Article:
The panel speakers come from a group of scholars who are highly diverse in terms of discipline and experience. Some of the contributors, such as James Bohman, Eugene Borgida, Michael Froomkin and Marci Hamilton, are extremely well-known figures in the fields of philosophy, political psychology and law, respectively. Other presenters are at earlier stages of their careers and come from fields such as information science, communications and political science.

In addition to panel presentations, the conference will also include two keynote luncheons. The first will feature Beverley Wheeler, an alumna of the Heinz School, who is now executive director of the Neighborhood Action program in the Office of the Mayor of the District of Columbia. The second will feature short presentations by originators or managers of different e-democracy initiatives.

"We hope that a combination of experience-based reports, technological demonstrations and theoretical perspectives will give our audience a strong sense of what we collectively know about e-democracy thus far, the potential for e-democracy to grow, the questions that need to be addressed in assessing that potential, and promising avenues for addressing those questions," says Shane. "It's an audacious enterprise, but the questions are just too important and too interesting not to pursue them."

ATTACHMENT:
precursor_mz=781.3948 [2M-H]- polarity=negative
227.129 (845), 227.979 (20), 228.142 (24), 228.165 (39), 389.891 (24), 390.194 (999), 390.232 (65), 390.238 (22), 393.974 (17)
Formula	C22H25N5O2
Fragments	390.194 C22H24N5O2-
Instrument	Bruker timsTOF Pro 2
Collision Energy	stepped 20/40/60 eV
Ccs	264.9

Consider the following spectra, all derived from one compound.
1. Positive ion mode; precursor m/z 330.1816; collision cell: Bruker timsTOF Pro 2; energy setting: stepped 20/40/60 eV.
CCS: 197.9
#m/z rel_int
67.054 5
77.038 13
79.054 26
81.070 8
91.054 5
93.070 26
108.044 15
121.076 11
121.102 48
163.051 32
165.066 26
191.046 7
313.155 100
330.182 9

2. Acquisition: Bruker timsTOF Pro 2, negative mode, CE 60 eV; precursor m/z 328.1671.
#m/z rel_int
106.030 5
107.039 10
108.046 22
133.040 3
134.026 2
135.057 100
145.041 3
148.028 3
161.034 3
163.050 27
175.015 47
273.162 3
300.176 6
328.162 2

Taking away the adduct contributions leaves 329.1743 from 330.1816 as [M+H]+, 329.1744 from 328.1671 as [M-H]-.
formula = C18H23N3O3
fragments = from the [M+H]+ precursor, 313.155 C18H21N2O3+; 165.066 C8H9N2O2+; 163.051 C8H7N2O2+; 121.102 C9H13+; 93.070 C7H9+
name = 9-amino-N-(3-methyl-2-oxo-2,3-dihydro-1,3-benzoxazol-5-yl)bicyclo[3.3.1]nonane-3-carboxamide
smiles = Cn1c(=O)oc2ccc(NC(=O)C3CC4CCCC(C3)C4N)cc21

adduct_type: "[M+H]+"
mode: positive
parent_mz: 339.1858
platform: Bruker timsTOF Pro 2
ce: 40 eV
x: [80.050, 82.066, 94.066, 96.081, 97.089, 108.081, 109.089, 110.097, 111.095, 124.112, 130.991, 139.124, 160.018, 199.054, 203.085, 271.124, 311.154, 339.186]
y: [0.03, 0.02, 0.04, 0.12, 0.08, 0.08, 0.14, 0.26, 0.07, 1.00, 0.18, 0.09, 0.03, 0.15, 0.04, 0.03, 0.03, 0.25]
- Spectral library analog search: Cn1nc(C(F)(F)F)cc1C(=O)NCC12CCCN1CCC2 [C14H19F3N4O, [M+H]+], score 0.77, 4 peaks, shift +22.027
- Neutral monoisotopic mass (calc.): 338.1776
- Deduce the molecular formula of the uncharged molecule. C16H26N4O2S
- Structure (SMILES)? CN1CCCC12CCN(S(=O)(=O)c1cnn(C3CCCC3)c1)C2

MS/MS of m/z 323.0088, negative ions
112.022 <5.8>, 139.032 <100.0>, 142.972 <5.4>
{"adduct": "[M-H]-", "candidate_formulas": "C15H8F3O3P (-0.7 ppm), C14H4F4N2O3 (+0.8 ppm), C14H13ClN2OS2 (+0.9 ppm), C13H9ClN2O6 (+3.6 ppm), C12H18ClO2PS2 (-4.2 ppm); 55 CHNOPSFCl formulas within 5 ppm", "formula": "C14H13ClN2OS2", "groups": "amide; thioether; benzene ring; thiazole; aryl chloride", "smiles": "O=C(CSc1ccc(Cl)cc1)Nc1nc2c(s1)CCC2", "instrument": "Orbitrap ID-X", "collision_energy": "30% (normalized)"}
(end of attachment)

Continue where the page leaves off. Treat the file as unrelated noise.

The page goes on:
The schedule for the conference is as follows:

FRIDAY, SEPTEMBER 20, 2002

Welcome: 8:45 - 9 a.m.
Peter M. Shane, Carnegie Mellon University, Pittsburgh, Pennsylvania

Session One: 9 - 10 a.m.
The Internet and Electronic Democracy: Two Overviews

  • A Survey of the Literature on the Internet and Democracy
    Lori Weber and Sean Murray, California State University, Chico, California
  • Online Deliberation: Possibilities of the Internet for Deliberative Democracy
    Tamara Witschge, Amsterdam School of Communications, University of Amsterdam, Netherlands

Session Two: 10:15 - 11:45 a.m.
Online Democracy: The Experience and Its Consequences (Part One)